OTC medicines: Drug advisory body gives in-principle approval

Pharmacists will soon be empowered to dispense new category of OTC drugs such as anti-allergy and antipyretic medication without a doctor's prescription

Teena Thacker
Updated20 Sep 2017
Photo: Hemant Mishra/Mint
Photo: Hemant Mishra/Mint

Soon, pharmacists will be able to dispense drugs for minor conditions without a doctor’s prescription. The government’s advisory body on drugs—the Drug Consultative Committee (DCC)—has approved a proposal to introduce a new category of over the counter (OTC) medicines such as anti-allergy, antipyretic (for fever) and anti-emetic (for vomiting and nausea) drugs, which pharmacists will be empowered to dispense without a doctor’s prescription

The list includes muscle relaxants, decongestants, anti-inflammatory drugs, antacids, external preparations for skin and hormonal contraceptives.

The DCC on Monday constituted a subcommittee comprising of various health experts to examine the modalities and shortlist the drugs that can be brought under the category of OTC.

Mint had on Monday reported that the Central Drugs Standard Control Organization (CDSCO), the regulatory body for pharmaceuticals and medical devices, was considering introducing provisions in the drugs and cosmetics rules to include the new category of OTC drugs.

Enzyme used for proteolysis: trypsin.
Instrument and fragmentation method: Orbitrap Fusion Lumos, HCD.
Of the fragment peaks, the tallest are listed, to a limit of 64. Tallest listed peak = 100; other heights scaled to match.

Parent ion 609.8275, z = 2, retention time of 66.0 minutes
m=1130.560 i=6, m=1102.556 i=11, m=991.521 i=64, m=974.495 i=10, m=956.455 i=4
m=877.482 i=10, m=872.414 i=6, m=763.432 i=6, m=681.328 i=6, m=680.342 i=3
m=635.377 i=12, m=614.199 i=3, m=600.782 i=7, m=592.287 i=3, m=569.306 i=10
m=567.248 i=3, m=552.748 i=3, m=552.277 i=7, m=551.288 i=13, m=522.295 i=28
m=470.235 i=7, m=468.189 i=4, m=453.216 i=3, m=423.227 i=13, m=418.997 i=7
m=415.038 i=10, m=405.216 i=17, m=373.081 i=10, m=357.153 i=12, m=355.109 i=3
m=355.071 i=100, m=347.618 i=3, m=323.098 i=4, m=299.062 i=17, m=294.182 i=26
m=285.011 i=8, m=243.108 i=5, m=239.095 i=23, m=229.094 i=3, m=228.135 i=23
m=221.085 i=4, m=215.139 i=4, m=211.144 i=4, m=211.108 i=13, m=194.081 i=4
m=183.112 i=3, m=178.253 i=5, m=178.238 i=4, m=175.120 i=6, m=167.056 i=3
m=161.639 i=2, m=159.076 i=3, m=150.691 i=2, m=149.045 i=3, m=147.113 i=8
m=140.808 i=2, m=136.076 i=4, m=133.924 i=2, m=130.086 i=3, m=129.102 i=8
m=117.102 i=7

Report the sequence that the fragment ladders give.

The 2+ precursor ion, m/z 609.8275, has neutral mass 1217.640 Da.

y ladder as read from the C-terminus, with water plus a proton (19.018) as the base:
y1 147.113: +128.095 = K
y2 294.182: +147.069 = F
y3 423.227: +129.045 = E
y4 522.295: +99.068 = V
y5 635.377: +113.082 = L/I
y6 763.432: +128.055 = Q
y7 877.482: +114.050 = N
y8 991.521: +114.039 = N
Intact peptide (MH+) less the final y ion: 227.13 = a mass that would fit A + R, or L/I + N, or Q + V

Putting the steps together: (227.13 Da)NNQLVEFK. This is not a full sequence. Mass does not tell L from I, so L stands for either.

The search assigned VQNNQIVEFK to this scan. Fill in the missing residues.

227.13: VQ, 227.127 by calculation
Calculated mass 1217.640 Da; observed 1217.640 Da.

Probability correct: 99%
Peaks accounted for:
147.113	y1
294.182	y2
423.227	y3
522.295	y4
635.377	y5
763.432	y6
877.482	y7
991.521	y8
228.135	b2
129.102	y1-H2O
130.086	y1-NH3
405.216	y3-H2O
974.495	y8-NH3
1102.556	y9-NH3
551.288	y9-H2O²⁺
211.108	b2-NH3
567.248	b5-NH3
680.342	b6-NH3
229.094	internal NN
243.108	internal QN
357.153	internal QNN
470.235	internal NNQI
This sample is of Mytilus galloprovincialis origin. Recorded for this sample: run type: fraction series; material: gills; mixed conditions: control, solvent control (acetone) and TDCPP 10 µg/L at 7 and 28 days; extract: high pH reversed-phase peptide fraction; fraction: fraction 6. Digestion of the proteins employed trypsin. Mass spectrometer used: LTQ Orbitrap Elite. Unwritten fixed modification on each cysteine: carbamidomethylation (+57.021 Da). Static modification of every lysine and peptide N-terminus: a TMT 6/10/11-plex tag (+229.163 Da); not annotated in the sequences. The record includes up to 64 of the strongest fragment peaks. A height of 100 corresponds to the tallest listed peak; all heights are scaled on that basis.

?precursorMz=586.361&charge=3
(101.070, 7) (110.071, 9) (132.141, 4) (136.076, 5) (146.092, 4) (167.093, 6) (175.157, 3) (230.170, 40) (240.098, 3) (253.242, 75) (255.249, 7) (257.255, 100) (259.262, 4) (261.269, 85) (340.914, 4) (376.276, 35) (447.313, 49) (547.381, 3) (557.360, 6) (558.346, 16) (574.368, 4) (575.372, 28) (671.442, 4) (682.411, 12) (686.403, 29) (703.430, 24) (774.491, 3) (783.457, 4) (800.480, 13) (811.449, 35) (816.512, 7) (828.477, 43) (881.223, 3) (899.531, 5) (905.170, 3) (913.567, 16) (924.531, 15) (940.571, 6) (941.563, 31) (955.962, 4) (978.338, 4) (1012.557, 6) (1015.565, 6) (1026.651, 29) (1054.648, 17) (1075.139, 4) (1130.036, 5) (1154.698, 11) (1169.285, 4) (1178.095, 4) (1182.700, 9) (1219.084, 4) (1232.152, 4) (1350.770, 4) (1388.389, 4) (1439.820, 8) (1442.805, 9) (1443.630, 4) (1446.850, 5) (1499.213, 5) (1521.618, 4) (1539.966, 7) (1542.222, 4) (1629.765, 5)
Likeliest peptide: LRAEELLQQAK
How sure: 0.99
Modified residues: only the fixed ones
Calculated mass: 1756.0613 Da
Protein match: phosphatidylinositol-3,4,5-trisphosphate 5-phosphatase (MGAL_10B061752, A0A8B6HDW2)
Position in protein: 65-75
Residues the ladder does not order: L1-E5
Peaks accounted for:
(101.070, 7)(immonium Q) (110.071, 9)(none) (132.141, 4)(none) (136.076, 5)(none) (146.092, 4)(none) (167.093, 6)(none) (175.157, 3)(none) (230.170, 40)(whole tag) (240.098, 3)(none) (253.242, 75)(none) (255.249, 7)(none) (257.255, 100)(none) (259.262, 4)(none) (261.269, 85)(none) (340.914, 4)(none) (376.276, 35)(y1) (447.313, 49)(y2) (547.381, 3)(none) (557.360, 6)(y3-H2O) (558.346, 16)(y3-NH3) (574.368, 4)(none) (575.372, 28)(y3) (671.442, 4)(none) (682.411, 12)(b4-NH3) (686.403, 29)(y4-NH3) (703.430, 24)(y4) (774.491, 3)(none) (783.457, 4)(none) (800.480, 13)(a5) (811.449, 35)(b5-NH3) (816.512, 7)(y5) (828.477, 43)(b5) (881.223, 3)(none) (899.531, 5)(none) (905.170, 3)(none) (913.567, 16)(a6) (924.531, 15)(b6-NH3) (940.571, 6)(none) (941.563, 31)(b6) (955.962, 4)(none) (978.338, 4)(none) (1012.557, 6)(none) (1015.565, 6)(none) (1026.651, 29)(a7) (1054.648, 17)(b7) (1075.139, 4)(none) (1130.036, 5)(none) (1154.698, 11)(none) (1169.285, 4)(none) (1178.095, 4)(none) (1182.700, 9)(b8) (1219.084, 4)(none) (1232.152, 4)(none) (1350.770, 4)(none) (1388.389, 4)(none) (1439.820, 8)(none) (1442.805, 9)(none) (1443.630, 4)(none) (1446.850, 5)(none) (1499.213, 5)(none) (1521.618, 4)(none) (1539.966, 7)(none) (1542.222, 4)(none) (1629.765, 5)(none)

“The DCC chaired by the Drug Controller General of India gave its in-principle approval to the proposal. The subcommittee will work on the modalities and will present its report before the Drug Technical Advisory Board (DTAB)—the chief advisory board—on drugs next month,” an official aware of the development said on anonymity.

Once approved by the DTAB, the proposal will be sent to the ministry of health and family welfare for final notification.

The move is expected to save patients the bother of having to visit their doctor for every common ailment. But there is a limitation—pharmacists will not be allowed to prescribe habit-forming drugs or strong antibiotics.

Over-the-counter drugs are common in many countries. Currently, in India allopathic drugs which are safe to be dispensed mostly fall under Schedule H and H1 and require a prescription, according to the Drugs and Cosmetics Act, 1940.

“International practices show that there is a separate category of drugs which are harmless and safe enough to be dispensed without any prescription. We want to bring this concept in India too which will help people skip doctor’s visit for common ailments. This will make access to drugs easier for not only those living in urban areas but those living in rural areas and mostly dependent on quacks. The pharmacists are qualified to provide these services and have been underutilized,” added the official cited above.

Kailash Gupta, president, All India Chemists and Distributors Federation, said that the expanded powers of pharmacists will increase convenience and accessibility for “those who need refills or have a minor condition”.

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